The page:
Youth's Magazine,  3rd ser. 2 (1829), 405–07.

An Essay on Lamps

William Henry


Essay, Homily


Technology, Class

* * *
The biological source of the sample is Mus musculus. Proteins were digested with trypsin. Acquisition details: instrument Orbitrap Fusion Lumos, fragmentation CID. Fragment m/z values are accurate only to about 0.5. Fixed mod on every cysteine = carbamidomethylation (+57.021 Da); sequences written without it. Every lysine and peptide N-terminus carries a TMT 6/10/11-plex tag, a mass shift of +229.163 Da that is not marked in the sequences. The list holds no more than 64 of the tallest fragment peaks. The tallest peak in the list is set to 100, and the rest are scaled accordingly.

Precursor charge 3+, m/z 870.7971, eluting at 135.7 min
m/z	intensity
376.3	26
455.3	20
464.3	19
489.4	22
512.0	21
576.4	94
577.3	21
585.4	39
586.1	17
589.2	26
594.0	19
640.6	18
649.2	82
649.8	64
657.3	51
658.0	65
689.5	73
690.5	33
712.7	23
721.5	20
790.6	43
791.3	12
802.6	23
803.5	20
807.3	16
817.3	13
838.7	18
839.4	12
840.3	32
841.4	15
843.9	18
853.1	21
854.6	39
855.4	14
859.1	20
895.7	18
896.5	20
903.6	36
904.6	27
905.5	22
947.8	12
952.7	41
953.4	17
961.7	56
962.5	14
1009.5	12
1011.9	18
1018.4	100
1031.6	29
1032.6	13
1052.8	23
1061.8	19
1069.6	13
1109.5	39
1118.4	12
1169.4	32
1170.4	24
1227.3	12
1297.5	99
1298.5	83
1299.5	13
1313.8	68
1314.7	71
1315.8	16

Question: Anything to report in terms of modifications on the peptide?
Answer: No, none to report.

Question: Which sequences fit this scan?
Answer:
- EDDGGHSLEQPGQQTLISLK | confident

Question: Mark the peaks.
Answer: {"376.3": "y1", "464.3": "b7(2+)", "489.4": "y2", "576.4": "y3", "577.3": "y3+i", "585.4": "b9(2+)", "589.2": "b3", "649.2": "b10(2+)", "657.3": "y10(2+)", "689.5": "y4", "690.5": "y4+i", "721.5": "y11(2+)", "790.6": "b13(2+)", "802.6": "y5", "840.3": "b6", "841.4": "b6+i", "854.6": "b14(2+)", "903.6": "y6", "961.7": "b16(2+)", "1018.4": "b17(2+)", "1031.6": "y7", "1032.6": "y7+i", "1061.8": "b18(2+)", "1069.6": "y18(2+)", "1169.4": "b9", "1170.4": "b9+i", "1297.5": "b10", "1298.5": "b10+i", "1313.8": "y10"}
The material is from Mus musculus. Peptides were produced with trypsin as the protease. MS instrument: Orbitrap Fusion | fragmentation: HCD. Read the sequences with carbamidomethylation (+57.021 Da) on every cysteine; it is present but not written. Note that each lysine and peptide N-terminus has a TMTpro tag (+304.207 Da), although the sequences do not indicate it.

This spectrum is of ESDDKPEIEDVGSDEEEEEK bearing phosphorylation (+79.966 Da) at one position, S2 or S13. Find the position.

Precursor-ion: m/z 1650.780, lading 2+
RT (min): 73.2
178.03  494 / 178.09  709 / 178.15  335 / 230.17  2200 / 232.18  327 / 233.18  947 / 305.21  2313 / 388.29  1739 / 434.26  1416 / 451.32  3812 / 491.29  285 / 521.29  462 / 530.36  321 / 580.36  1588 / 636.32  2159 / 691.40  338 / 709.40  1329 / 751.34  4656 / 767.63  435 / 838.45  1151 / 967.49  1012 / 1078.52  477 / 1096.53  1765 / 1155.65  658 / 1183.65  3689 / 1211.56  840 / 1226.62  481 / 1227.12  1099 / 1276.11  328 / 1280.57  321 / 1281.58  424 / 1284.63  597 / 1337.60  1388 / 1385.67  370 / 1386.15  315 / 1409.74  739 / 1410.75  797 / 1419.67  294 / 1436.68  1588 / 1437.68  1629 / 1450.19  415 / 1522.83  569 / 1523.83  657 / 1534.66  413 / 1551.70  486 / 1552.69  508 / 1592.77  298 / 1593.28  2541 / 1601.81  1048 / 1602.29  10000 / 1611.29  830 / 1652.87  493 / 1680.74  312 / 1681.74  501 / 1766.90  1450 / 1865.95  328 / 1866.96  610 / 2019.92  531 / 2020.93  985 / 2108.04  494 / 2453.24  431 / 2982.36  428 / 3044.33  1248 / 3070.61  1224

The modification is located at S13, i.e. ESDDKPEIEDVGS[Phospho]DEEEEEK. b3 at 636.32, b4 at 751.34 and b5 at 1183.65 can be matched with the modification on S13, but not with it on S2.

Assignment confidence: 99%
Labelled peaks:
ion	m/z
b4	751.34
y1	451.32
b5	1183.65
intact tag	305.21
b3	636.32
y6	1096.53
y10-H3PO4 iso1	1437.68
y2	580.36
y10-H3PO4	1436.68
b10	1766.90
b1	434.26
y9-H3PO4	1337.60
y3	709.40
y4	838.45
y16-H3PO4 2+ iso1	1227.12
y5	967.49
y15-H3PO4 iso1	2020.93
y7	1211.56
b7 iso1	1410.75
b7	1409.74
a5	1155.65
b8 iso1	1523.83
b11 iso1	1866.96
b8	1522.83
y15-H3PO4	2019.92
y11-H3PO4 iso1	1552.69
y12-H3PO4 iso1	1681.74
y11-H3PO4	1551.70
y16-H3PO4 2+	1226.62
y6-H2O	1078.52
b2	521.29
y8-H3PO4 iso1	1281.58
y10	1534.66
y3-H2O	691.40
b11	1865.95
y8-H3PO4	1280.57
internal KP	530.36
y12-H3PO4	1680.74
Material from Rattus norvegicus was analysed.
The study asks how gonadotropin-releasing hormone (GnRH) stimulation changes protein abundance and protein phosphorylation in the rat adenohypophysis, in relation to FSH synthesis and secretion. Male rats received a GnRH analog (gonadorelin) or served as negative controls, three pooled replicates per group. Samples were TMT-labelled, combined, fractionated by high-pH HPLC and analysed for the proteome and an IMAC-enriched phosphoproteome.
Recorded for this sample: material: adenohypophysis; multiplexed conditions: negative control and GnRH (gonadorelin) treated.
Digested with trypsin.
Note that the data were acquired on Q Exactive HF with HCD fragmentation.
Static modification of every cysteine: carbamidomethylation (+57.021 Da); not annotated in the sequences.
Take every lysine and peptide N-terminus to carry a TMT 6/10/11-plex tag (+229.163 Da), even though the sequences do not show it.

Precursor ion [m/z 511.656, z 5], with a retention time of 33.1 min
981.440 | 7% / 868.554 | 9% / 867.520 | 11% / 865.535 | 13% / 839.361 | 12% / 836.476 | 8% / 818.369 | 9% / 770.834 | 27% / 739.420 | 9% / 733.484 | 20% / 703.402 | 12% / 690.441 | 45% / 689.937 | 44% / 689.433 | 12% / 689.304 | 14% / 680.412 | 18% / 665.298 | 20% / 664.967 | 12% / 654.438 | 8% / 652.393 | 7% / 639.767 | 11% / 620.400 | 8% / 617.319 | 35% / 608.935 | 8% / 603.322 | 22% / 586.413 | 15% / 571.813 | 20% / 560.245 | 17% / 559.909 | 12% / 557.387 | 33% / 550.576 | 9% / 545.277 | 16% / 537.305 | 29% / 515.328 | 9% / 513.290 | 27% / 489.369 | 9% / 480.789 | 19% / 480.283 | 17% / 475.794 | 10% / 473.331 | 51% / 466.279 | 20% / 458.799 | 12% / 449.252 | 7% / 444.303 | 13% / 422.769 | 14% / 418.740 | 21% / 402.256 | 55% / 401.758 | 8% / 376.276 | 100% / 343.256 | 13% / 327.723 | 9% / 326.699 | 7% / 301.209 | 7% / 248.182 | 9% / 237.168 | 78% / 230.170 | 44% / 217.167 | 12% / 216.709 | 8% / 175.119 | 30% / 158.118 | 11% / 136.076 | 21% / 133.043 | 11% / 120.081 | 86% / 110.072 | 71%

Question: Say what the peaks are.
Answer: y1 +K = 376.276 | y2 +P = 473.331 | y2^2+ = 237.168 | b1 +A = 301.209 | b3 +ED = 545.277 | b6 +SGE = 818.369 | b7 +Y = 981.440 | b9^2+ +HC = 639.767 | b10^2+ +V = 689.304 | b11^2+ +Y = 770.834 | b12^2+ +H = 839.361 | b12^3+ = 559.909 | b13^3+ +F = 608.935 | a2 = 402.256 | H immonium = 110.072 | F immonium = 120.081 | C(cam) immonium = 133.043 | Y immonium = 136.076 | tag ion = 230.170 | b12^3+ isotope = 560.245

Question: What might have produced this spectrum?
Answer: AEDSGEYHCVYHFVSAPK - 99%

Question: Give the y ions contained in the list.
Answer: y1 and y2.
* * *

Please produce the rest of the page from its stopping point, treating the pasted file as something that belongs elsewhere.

Likens types of human intellect to types of lamp, from those of the hostler ('the little lamp in the dark corner') and the mechanic (the 'small bright lamp in the shop-window'), through those of the small tradesmen ('long rows of street lamps') and the 'active and intelligent merchant' (the 'patent lamp'), to those of the 'highly gifted statesman' ('the lamp which adorned the public room') and 'the wit, or the poet' (the 'lucid gas-light, the flame of which might seem to be fed on nothing'). Observes that as the 'flame of the Argand lamp, when raised too high, is apt to crack the glass which surrounds it', so some merchants 'wishing to shine too far, have met with a similar misfortune'. Suggests an 'analogy between the noxious vapours emitted by impure gas and the effusions of a corrupt imagination' and wishes 'that some means might be discovered of subjecting the flames of our poets and fine writers to the action of lime water that, having deposited all their grosser particles, they might burn with purity and sweetness'. (406–07)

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